rounds of the 2013 draft, although there are several alumni who have
a chance to go high in 2016.
a team standpoint, ThunderRidge (Colo.) was the most pleasant
surprise. In this space a year ago we highlighted the Colorado 5A
preseason favorites, weighing the merits of the two on-paper
favorites who began the season ranked in the top 50 in the nation;
defending state champion Cherry Creek and 2011 champion Regis Jesuit.
But ThunderRidge ended Cherry Creek's repeat bid in the state
semifinals before beating Rocky Mountain in the championship game.
Much like Cherry Creek a year ago, the reigning champs begin the
season ranked among the top 50 teams in the nation.
Valley West of Kansas is perhaps the most overwhelming favorite to
win a state title of any team in the region. Ranked just behind
ThunderRidge in the national rankings and the second highest ranked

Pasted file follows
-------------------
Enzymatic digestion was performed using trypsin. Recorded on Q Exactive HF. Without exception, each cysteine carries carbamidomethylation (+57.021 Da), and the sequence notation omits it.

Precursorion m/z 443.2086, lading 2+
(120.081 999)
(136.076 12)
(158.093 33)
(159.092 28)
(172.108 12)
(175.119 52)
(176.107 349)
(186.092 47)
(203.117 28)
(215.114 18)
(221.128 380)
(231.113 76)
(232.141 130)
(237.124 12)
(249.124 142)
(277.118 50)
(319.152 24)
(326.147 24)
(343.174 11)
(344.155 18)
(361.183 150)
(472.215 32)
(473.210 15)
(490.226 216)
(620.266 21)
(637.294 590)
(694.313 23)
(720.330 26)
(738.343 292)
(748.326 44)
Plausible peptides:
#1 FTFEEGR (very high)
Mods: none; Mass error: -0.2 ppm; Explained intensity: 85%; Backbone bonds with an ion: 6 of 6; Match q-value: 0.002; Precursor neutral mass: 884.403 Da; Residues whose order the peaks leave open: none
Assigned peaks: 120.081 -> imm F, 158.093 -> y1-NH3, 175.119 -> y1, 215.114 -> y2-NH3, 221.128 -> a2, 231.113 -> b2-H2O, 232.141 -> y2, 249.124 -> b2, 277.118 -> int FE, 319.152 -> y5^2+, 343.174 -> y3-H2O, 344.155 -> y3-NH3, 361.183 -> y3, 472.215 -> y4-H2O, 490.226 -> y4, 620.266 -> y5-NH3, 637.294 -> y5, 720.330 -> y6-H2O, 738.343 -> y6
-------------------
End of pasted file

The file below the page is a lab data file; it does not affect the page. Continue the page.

team in the region, the Tigers are also defending state champions.
While ThunderRidge returns their top standout from last year's team
in shortstop Brody Westmoreland, Blue Valley West returns nearly the
entire roster from a team that went 26-3, having graduated just four
players. They will have to replace some pitching depth, but they
boast a pair of Division I signees – Ryan Ralston and Zack Engelken
– on the mound and have the Nos. 2, 3 and 5 ranked 2014 grads in
the state on their roster and the target on their backs couldn't get
they don't field official high school teams in Montana, the state
looks to produce another draft pick from the high school ranks this
year after being shut out in 2013. Catcher Slade Heggen is likely to
draw a lot of interest and righthander Gage Hinsz could also hear his